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François Fillon: from election favourite to also-ran

Lionel Bonaventure / AFP | François Fillon delivers a speech at his campaign headquarters in Paris, on April 23, 2017, after the first round of the presidential election.

France's main right-wing political party suffered a historic defeat in the first round of Sunday's presidential election, made all the more remarkable by the fact that their candidate, François Fillon, had been favourite to win just months earlier.


The 63-year-old former prime minister secured just under 20 percent of the vote, according to projected results, putting him behind the far-right candidate Marine Le Pen and independent centrist Emmanuel Macron and out of the second round run-off for the presidency.

The defeat was a severe blow to his party, Les Républicains, marking the first time since 1958 and the creation of the French Fifth Republic that there will be no representative from the country's main centre-right right party in the second round.

It is also a defeat that just a few months ago few would have seen coming.

'A fight which the right could not lose'

After clinching the nomination for the Les Républicains in November by presenting himself as unsullied by the scandals that surrounded his rival and former boss, ex-president Nicolas Sarkozy, Fillon had been tipped by many to be France's next president.

Polls showed a easy Fillon victory in the second round against Le Pen as the most likely outcome. But a series of scandals of Fillon's own brought that early confidence to an abrupt end.

"It was said to be a fight which the right could not lose, and which has ended in a lamentable fiasco," said Jean-François Copé, former head of Les Républicains when it was known under its old name, the Union for a Popular Movement.

"The right has been swept away ... The right has just experienced its April 21," he said, referring to April 21, 2002, when Socialist candidate Lionel Jospin was knocked out in the first round by far-right leader Jean-Marie Le Pen, father of Marine.

Fake jobs scandal

Things began to go drastically wrong for Fillon's campaign in January after allegations emerged in the press that his British-born wife Penelope had earned 680,000 euros ($725,000) while working as his parliamentary assistant for 15 years - a role it was alleged was entirely fictional.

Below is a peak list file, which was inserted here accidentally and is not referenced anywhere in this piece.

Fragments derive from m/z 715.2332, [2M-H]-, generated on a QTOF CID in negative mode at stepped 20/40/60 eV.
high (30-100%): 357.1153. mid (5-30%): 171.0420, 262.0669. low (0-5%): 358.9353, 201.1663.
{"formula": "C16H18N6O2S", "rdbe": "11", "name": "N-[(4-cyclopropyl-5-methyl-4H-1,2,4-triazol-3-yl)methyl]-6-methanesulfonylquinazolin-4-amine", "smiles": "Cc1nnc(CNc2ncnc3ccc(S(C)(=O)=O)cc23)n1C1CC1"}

Fillon's reaction was to strongly deny that either he or his wife had done anything wrong and to claim his left-wing rivals were operating a "secret cell" to blacken his name.

It was a response that drew scorn from president François Hollande and surprised even some of Fillon's allies.

Fillon was charged in March with misuse of public funds over the allegations, but backtracked on an earlier promise to withdraw his candidacy.

He then found himself in the unlikely position of running as an anti-establishment rebel determined to defy the government, magistrates and the media he said were working against him.

Subsequent revelations that a wealthy French-Lebanese lawyer bought handmade suits for Fillon worth 13,000 euros each drew further ire from his opponents.

On Sunday, a downcast Fillon himself admitted in his speech conceding defeat that the obstacles he had had to overcome were "too numerous, too cruel".


Fillon's policy offer was based on deep cuts in public spending and slashing hundreds of thousands of jobs from France's bloated civil service.

He also proposed attacking one of the sacred cows of the French left, the 35-hour working week, raising it to 39 hours.

In the wake of the killing of a policeman on Paris's Champs Elysees avenue on Thursday, he said that for years, "I have been warning that we are facing an Islamic totalitarianism" and promised an "iron-fisted" approach.

His outspokenness stood in contrast to his image as prime minister, of a quiet and urbane man whose steady temperament contrasted with the impulsive Sarkozy who once dismissed him as "Mr Nobody".

For the supporters that remained loyal to Fillon despite the mounting scandals, Sunday's defeat was difficult to bear.

At his campaign HQ, some supporters screamed and swore as they realised the fate of their champion as the results came in.

One young woman member of Fillon's election team burst into tears and had to leave the room.

For Fillon's party, the immediate prospects are bleak. The defeated candidate called within minutes for his supporters to back Macron in the second round.

Bernard Accoyer, secretary general of The Republicans, called a meeting of its political committee for Monday morning to discuss the defeat.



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